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Deepwater Horizon – Movie Review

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Deepwater Horizon – Movie Review

Rating: B+ (Very Good)

Trailer/Thumbnail Courtesy Elevation Pictures

With Lone Survivor, director Peter Berg tackled a real life event with tension and uncertainty, despite the facts being well known. Deepwater Horizon continues that style of filmmaking to similar effect and part of why it works is the general camaraderie the audience sees before things turn sour. While there is a bit of obvious creative license, the film mostly keeps the events relatively plausible and the result is involving enough to make one forget they are watching actors on a screen. Berg is able to keep the excitement and nervousness level up and takes full advantage of the sound system as he engulfs the audience in the terror of the situation.

The first act of Deepwater Horizon primarily exists to show the workers on the oil rig just doing their work and conversing like one might see in a regular office environment. There is an emphasis on Mike Williams’s home life early on as the audience sees some genuine morning routines with his wife and daughter. These scenes are the most documentary-like of the entire movie. Berg establishes the various departments and personnel in a way that will pay off when things go horribly wrong. It also allows one insight into why the oil rig employees and BP officials made the decisions they did. The only true villain in this is the oil and fire that eventually erupts around everyone.

Peter Berg brings a lot of intensity to the next two thirds of Deepwater Horizon, showing every blast with the most brutal force imaginable. When the oil bursts out of the pipes and the rig workers go flying, the physical strength of that blast is felt all over. This is conveyed through both the tight knit quarters of the oil rig and the incredible sound mix. Each level of the complex rig has a distinct sound design, with some portions being more appropriately muffled than others. It encompasses the audience and when the fire is raging around, that uncomfortable heat is felt. This is the sort of film that needs to be heard on the best surround sound system to get the full experience.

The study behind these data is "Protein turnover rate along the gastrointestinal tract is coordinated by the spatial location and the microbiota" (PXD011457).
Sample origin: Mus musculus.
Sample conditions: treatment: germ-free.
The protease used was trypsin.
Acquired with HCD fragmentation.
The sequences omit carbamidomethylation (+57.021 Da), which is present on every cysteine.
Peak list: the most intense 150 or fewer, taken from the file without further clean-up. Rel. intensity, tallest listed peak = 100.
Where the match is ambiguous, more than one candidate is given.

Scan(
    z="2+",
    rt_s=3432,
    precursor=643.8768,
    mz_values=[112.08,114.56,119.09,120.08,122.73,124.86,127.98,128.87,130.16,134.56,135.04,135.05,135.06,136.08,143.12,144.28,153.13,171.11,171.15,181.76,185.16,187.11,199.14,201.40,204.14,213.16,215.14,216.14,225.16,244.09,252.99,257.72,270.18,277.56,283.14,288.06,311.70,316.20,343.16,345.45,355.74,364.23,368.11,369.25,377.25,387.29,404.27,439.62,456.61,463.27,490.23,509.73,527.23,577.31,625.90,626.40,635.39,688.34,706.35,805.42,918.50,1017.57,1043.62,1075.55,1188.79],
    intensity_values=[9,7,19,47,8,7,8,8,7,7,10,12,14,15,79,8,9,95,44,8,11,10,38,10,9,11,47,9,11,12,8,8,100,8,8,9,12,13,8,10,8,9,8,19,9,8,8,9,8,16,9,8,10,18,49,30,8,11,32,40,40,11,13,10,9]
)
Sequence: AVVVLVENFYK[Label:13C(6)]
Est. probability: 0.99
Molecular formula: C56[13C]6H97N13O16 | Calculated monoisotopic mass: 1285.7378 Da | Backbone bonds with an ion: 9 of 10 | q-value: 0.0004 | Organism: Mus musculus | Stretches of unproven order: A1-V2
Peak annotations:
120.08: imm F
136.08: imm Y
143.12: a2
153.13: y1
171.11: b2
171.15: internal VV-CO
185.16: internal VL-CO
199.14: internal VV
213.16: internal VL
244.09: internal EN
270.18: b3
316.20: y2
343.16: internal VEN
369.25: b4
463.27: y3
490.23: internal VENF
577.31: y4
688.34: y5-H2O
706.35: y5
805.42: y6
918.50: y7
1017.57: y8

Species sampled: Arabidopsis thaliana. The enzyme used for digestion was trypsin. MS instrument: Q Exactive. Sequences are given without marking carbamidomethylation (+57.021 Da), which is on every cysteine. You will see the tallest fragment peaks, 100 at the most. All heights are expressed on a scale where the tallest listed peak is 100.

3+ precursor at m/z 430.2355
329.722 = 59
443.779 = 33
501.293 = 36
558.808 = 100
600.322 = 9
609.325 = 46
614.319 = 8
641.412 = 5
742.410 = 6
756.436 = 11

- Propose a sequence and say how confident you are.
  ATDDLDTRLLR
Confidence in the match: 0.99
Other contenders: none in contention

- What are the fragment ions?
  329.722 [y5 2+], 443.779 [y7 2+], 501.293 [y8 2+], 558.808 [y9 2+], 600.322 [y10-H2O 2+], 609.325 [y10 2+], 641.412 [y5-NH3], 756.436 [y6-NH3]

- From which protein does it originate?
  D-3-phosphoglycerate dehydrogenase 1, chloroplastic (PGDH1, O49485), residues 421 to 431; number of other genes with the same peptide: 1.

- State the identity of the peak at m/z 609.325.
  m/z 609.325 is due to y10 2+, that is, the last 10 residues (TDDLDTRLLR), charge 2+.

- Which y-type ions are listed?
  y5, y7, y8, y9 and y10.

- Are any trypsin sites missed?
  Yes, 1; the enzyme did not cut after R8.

The natural presence of the characters also works thanks to the actors. Despite the casting of recognisable names like Mark Wahlberg, Kurt Russell and John Malkovich, they are bought as representations of the real-life people. Wahlberg never turns Williams into some beefed up action hero and his reaction to the dangerous situation he finds himself in is one most people would have. It almost takes a while to find Malkovich underneath the BP shirt and that’s partly because he doesn’t resort to his usual acting tics and mannerisms. Berg also makes the smart decision to occasionally cut to Williams’s worried wife and Kate Hudson brings some needed emotion to the role.

Deepwater Horizon could have run the risk of turning this terrifying real event into a typical action blockbuster. However, Peter Berg has more than proven himself a director who allows characters to make the explosions more impactful and he knows he’s treading on sensitive ground here. The workplace-like environment of the earlier scenes are pivotal in making the second half of the story more intense and allowing us to connect with the individuals. With a strong production team backing him up, Berg delivers an exciting film that deserves to sit alongside his Lone Survivor as a proper way of bringing tension and even making the creative licenses feel plausible.


Stefan Ellison

Stefan Ellison